General Information

Death Penalty: No
Date of Abolition: 1957

Capital: Juneau
Population: 710,231
Governor: Mike Dunleavy
Legislative Information: Senate
House of representatives


DPIC's State Database for information on executions,
death row population and other statistics in Alaska

History of the Death Penalty

DPIC's Alaska State Podcast

Wrangell Saint Elias National Park. Photo by Maggie Louden.

History of the Death Penalty

Famous Cases

Nelson Charles, an Alaskan Native, was the first person executed in Juneau. He was hanged in 1939 for murdering his mother-in-law, and was the only man hanged in Alaska for the murder of a woman. Read a full description of the Charles case here.

Milestones in Abolition/Reinstatement

The abolition measure passed by the Alaska Territorial Legislature in 1957 stated simply: "The death penalty is and shall hereafter be abolished as punishment in Alaska for the commission of any crime."

Other Interesting Facts

Alaska as a state has never had a death penalty. The Territorial Legislature abolished capital punishment two years before Alaska gained statehood.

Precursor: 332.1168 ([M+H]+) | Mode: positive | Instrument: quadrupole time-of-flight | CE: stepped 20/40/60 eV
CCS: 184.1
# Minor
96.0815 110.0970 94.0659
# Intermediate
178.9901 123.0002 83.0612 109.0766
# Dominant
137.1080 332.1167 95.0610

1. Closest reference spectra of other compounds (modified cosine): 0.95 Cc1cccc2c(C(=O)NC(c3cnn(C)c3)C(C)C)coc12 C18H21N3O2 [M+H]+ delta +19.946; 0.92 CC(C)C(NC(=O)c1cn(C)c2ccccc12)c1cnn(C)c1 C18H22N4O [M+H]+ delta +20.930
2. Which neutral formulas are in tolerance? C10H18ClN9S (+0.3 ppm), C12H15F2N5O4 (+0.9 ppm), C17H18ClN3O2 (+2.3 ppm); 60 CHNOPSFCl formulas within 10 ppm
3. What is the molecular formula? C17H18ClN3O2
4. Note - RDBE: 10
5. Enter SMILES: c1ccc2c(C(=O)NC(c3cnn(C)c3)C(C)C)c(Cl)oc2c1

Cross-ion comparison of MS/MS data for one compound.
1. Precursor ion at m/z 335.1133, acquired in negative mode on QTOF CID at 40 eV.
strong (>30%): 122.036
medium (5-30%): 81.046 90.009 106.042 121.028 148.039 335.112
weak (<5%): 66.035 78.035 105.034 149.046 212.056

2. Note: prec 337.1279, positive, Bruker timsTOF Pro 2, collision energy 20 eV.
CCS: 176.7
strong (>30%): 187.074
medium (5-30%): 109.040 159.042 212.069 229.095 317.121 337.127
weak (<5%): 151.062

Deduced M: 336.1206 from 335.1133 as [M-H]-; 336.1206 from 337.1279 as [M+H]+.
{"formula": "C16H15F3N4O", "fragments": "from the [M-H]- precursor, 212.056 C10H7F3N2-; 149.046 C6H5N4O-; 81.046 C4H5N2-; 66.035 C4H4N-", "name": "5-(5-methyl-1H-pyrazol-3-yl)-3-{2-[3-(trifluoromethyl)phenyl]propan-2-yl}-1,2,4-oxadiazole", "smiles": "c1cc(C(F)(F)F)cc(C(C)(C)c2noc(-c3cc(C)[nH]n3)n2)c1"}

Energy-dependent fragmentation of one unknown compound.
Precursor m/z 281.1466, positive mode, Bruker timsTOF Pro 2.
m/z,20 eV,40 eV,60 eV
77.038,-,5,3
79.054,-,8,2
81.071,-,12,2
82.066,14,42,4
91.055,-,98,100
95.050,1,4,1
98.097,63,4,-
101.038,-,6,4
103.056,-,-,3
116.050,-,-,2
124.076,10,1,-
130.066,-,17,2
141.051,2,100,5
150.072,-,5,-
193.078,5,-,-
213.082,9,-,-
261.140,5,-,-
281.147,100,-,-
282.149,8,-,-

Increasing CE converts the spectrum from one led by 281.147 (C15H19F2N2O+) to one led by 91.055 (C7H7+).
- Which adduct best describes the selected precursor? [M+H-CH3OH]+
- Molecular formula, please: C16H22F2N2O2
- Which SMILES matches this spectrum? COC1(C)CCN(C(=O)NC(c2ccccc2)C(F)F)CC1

Prior to 1899, miner's courts handled legal matters in Alaska. Seven people are estimated to have been executed under that system.

There were only eight legal executions in Alaska between 1900 and 1957. Two of the men hanged were white, three were Alaska Natives, two were black and one was an immigrant from Montenegro. Records before 1900 are poor, but it is believed that a total of seven persons were hanged in territorial Alaska from 1869 to 1900.



Department of Corrections


Public Defender's office

Alaskans Against the Death Penalty

Victims' services

University of Alaska Anchorage Justice Center: Focus on the Death Penalty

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Many thanks to Sue Johnson for her contributions to this page.